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When I reached Pakistan my scroll paper ran out, and I had to begin a third scroll. My idea had been to contain both India and Pakistan journeys on the same scroll, as a way of visually inferring a continuing overland journey however the separation of their stories on different papers struck me, reflecting as it did the nations present relations, and so I went with this 'coincidence with materials', deciding not to join the scrolls. In Lahore I walked and worked in the new scroll for a month before travelling to to Khyber Paktunistan in north west Pakistan where I made paintings about a community whose presence is so old as to be mentioned in the Rig Veda. Time flies, and I return to Lahore where I continued to make paintings about a community of quiltmakers. Six months went by and by the time I was to return to India, the ten metres length of Indopak is nearly full. I left Lahore and travelled back on the bus to Delhi intending to return to Australia. But an unexpected delay kept me in India for two more months during which time the last remaining feet of space in the scroll became my means of recording events until I return to Australia, having been away sixteen months.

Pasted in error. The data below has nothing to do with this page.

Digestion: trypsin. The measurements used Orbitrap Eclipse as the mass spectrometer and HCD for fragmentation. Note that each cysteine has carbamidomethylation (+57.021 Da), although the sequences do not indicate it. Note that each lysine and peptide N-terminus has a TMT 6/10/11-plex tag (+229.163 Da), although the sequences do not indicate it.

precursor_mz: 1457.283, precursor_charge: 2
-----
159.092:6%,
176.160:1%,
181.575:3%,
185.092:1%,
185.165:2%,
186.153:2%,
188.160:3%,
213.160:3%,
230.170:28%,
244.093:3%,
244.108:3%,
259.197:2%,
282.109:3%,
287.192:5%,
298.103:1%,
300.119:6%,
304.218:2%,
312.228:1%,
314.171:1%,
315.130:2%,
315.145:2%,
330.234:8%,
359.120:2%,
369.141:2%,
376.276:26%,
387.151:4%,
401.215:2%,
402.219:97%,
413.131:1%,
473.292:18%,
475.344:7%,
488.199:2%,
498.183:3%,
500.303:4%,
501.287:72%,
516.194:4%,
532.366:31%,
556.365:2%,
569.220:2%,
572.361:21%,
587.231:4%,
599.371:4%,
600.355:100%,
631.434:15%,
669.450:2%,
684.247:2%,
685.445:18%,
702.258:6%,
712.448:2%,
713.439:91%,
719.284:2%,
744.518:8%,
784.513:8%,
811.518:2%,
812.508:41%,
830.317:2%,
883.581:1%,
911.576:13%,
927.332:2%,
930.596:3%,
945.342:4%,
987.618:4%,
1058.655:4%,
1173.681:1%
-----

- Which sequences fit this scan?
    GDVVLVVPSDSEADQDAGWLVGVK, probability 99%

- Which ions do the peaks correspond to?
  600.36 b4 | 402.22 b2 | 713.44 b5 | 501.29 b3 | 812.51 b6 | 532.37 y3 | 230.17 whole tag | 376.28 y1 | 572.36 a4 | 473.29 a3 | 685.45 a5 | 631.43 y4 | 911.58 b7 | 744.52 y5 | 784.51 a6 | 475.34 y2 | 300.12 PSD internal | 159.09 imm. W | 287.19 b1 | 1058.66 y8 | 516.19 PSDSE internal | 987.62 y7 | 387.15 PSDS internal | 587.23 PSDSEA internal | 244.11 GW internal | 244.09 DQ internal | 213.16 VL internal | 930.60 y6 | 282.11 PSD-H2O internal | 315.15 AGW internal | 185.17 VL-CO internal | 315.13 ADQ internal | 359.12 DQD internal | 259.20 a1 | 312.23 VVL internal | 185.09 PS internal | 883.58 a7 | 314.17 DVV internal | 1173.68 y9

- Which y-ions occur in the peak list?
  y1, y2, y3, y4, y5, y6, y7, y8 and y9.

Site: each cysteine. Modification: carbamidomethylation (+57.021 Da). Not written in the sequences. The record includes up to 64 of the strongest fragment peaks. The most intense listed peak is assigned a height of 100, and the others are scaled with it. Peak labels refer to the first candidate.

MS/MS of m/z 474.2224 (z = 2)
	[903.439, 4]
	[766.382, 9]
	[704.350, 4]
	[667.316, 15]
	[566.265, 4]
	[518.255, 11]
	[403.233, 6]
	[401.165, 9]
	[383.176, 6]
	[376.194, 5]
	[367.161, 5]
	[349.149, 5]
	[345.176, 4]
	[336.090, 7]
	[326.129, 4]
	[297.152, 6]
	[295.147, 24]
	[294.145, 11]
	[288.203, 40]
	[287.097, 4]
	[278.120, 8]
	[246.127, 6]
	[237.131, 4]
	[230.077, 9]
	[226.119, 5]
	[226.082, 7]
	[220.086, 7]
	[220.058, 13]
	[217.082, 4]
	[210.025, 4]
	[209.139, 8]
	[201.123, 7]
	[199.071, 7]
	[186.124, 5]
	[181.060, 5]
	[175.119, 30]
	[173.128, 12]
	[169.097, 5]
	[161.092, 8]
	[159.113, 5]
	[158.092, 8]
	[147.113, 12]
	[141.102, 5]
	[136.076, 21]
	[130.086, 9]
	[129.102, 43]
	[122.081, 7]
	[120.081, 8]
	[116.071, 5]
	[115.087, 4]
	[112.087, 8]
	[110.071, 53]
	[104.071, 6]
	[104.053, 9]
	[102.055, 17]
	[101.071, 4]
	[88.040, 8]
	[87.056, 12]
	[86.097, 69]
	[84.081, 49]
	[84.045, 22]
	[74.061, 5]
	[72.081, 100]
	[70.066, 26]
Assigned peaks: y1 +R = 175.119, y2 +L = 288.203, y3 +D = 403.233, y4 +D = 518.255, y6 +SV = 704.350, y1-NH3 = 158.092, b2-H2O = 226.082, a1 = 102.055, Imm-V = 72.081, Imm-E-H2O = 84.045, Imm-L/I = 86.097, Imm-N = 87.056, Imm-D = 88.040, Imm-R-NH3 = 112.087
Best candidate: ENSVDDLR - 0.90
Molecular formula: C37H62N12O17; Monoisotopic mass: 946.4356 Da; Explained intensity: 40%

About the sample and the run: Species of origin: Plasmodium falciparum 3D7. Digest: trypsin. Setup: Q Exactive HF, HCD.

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About the Archive

The Australindopak Archive was developed with the assistance of a grant from the School of Art and Design, Australian National University. The virtual tour allowed the integration of digitised scrolls, films, and sound compositions. The films, sound pieces, and scroll paintings comprise the creative outcomes of the research project Towards a Peripatetic Practice: negotiating journey through painting. Click here to watch a film of the exhibition. 

  • Scrolls

    Each scroll was created on 250 gsm watercolour paper. Width of each paper measures 20 cm, with scrolls varying in length. Paintings in the scrolls employ graphite, watercolour, oil, found material, gold, embroidered panels, and paper cut. Techniques employed include in-situ and life sketching, plein-air watercolour painting, In Australind and Indopak some of the paintings emerged as a result of creative collaborations between particular artists and myself. The marbling that enfolds each scroll painting was created prior to their being taken into the field, through a Persian technique known as ebru.

  • Films